Software lets designers exploit the extremely high resolution of 3-D printers
Software lets designers exploit the extremely high resolution of 3-D printers. (2017-08-04)

How wasp and bee stinger designs help deliver the pain
Next time you're stung by a wasp or a honeybee, consider the elegantly designed stinger that caused you so much pain. In a new study, researchers found that the stingers of the two species are about five times softer at the tip than at the base to make it easier to pierce skin. The stingers are harder closer to the insect's body so they don't bend too much, or break, as you yelp in agony. (2018-10-08)

Tracking wastewater's path to wells, groundwater
We often 'flush it and forget it' when it comes to waste from toilets and sinks. However, it's important to be able to track this wastewater to ensure it doesn't end up in unwanted places. Tracing where this water ends up is hard to measure: What's something found in all wastewater that will allow us to account for all of it? The answer, of all things, is artificial sweeteners. (2018-01-24)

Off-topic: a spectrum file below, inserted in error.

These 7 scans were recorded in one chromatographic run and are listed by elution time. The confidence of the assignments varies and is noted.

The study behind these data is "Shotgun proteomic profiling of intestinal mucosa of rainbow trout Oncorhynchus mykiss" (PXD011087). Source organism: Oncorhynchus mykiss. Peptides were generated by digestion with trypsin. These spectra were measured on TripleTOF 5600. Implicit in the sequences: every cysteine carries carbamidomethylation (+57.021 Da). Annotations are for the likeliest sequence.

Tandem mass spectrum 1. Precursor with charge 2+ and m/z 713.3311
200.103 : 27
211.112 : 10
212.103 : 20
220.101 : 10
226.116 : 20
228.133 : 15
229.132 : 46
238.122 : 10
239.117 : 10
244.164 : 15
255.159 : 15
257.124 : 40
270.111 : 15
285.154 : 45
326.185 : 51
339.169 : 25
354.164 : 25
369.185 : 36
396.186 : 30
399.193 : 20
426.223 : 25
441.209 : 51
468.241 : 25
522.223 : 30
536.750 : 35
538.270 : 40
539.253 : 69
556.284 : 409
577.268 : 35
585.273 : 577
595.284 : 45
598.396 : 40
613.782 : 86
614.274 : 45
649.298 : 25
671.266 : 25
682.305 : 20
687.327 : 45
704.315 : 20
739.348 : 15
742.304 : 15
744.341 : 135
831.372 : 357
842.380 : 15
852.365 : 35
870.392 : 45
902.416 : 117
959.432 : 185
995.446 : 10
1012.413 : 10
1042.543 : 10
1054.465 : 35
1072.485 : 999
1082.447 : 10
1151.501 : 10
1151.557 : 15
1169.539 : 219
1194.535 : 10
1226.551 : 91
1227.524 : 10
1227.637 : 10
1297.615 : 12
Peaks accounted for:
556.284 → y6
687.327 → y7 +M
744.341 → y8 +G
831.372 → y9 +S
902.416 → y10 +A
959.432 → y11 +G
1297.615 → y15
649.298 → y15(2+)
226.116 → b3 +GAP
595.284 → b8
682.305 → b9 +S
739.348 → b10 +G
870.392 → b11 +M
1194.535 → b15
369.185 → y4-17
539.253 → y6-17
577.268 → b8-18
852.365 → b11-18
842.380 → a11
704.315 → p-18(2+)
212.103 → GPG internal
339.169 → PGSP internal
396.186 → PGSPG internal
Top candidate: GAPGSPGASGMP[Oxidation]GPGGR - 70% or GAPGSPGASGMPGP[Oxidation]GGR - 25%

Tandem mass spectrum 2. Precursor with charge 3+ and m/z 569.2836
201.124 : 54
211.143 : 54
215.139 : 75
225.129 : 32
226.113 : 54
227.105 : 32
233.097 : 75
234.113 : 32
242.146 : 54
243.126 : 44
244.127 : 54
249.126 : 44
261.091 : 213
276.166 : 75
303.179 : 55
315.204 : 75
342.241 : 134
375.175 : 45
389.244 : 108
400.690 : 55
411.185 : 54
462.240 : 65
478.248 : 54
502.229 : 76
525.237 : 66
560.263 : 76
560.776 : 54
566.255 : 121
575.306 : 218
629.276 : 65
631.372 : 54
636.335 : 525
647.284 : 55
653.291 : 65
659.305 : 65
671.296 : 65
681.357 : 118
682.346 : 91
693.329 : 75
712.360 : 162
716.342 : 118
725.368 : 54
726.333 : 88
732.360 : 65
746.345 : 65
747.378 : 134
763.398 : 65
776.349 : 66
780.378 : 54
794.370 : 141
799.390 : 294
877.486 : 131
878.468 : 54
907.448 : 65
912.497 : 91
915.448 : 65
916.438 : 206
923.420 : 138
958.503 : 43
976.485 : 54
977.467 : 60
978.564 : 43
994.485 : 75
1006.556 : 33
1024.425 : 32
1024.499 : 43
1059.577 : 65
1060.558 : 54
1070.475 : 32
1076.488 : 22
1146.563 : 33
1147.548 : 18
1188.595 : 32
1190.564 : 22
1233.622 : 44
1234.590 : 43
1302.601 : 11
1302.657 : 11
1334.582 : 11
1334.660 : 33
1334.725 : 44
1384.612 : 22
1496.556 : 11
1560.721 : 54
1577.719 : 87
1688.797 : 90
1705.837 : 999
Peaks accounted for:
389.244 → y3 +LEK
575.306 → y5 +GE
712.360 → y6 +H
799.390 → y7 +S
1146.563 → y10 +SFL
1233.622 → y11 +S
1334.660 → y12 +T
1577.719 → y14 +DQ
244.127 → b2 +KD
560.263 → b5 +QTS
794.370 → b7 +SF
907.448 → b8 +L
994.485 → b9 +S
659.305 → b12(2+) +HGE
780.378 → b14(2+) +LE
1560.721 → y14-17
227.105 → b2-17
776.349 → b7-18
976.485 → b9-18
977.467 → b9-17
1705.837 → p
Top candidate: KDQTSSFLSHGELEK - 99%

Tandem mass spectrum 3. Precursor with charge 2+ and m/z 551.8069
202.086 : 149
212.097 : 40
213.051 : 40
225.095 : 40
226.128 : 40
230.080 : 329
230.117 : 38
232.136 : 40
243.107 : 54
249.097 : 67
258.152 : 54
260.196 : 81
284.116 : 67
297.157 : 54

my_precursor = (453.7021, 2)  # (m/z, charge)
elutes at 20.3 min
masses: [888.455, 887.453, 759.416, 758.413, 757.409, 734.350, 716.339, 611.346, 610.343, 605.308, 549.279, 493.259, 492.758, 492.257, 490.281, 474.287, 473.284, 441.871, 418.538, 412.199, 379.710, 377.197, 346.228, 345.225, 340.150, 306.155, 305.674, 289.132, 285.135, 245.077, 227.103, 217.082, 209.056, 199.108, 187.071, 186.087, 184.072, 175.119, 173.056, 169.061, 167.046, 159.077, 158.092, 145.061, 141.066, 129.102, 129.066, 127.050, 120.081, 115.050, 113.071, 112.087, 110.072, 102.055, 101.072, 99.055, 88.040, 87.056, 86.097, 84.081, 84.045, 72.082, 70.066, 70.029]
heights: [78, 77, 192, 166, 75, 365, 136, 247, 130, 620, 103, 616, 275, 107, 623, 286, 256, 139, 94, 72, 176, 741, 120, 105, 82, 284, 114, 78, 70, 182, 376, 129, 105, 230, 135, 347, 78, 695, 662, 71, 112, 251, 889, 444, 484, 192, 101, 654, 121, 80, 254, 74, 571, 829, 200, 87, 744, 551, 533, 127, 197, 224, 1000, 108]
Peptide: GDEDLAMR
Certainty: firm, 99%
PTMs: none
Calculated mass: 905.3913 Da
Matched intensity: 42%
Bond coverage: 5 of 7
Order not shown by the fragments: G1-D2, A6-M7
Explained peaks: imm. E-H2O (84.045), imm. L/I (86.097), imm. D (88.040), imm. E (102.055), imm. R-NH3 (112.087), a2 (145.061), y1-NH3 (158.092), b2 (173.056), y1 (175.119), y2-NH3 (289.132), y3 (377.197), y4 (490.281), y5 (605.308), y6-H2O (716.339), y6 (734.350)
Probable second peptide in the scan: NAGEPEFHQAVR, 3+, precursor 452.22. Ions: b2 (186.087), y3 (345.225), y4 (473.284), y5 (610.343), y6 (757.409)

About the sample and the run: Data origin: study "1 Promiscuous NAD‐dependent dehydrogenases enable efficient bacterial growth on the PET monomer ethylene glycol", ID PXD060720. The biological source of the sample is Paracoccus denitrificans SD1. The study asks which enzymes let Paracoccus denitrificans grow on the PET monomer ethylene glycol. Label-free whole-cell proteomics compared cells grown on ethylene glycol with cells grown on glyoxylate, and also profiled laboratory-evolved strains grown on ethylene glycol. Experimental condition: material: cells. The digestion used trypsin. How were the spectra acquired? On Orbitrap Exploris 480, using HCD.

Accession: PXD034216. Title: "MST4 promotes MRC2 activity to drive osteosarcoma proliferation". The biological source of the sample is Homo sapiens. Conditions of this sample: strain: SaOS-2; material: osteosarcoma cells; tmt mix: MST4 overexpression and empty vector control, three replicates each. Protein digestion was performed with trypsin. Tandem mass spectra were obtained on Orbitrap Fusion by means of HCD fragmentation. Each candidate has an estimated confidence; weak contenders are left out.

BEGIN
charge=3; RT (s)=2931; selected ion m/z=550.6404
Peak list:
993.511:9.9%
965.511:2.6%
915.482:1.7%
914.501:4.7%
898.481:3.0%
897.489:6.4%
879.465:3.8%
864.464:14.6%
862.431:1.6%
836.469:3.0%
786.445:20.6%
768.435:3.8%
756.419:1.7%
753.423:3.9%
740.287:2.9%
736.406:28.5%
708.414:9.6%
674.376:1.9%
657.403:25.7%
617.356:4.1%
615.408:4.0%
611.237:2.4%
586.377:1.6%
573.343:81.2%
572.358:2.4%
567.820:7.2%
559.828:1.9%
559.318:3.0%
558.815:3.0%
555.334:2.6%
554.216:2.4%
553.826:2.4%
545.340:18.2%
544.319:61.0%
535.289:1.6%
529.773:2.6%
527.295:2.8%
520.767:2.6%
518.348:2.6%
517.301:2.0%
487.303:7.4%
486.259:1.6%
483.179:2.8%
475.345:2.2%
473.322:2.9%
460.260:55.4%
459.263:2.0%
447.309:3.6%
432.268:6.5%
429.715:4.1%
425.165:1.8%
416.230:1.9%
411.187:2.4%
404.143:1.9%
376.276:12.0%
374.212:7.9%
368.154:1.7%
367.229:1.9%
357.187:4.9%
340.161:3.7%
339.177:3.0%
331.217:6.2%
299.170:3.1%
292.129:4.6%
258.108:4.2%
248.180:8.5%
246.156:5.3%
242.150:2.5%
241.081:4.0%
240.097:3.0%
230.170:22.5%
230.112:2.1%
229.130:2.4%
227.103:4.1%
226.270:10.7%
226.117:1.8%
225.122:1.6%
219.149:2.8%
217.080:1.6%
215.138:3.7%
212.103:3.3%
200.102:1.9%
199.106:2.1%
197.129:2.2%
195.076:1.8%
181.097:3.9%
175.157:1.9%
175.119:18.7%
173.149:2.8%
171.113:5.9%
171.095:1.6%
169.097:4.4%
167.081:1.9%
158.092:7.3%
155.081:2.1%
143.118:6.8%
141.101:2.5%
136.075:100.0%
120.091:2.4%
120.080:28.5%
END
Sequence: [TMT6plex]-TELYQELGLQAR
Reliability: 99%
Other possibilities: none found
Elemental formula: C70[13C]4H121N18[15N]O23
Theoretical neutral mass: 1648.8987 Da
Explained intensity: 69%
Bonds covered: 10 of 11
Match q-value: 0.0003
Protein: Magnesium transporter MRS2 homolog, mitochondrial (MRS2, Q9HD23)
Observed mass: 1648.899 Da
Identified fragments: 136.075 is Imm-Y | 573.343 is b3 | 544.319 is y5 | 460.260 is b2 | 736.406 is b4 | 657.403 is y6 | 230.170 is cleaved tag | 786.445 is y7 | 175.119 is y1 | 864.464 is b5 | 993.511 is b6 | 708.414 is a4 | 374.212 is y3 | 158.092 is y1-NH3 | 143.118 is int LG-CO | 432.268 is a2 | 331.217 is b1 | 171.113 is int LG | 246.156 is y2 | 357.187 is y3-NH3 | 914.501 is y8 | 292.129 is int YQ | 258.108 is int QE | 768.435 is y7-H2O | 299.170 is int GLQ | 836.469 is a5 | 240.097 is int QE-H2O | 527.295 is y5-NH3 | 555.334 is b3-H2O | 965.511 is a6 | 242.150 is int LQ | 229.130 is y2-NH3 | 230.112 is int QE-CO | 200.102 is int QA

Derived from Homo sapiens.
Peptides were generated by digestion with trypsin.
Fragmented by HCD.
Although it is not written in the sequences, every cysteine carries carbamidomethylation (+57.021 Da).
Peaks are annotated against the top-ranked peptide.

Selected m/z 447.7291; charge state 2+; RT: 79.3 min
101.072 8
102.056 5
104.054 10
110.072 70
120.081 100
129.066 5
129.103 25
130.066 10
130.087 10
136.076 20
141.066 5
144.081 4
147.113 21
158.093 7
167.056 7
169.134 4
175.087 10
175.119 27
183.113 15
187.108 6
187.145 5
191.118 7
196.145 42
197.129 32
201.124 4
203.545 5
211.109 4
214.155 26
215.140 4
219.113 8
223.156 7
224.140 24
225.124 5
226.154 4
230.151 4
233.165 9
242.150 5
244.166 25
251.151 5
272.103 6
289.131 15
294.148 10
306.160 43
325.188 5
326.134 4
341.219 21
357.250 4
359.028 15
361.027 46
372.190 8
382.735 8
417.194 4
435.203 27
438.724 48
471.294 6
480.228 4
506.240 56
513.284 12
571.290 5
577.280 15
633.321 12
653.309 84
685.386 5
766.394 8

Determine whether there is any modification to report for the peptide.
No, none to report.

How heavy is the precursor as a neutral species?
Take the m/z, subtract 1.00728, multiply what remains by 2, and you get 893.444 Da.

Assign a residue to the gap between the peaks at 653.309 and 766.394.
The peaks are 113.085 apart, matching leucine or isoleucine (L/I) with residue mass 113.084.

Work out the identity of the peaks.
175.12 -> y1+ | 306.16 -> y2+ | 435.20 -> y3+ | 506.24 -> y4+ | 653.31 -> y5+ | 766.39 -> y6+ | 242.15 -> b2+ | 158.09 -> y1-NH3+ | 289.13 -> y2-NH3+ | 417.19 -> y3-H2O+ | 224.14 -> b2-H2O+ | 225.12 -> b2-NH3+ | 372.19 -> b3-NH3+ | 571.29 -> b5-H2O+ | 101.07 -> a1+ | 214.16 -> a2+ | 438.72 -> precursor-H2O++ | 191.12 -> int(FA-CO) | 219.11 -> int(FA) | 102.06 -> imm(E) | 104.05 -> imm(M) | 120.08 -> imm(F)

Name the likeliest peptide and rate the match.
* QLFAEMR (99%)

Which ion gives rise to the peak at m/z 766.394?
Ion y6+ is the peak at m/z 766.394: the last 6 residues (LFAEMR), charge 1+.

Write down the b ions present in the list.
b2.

Smart technology to help diagnose sepsis in children in Canada
Smart technology and artificial intelligence could be used to improve detection of sepsis in children in Canada, write authors of a commentary in CMAJ (Canadian Medical Association Journal). (2018-09-10)

A simple method developed for 3-D bio-fabrication based on bacterial cellulose
Bacterial cellulose can be used in food, cosmetics and biomedical applications, such as implants and artificial organs. (2018-03-26)

Learning makes animals intelligent
The fact that animals can use tools, have self-control and certain expectations of life can be explained with the help of a new learning model for animal behavior. Researchers at Stockholm University and Brooklyn College have combined knowledge from the fields of artificial intelligence, ethology and the psychology of learning to solve several problems concerning the behavior and intelligence of animals. (2016-11-29)

Skin-ditching gecko inexplicably leaves body armor behind when threatened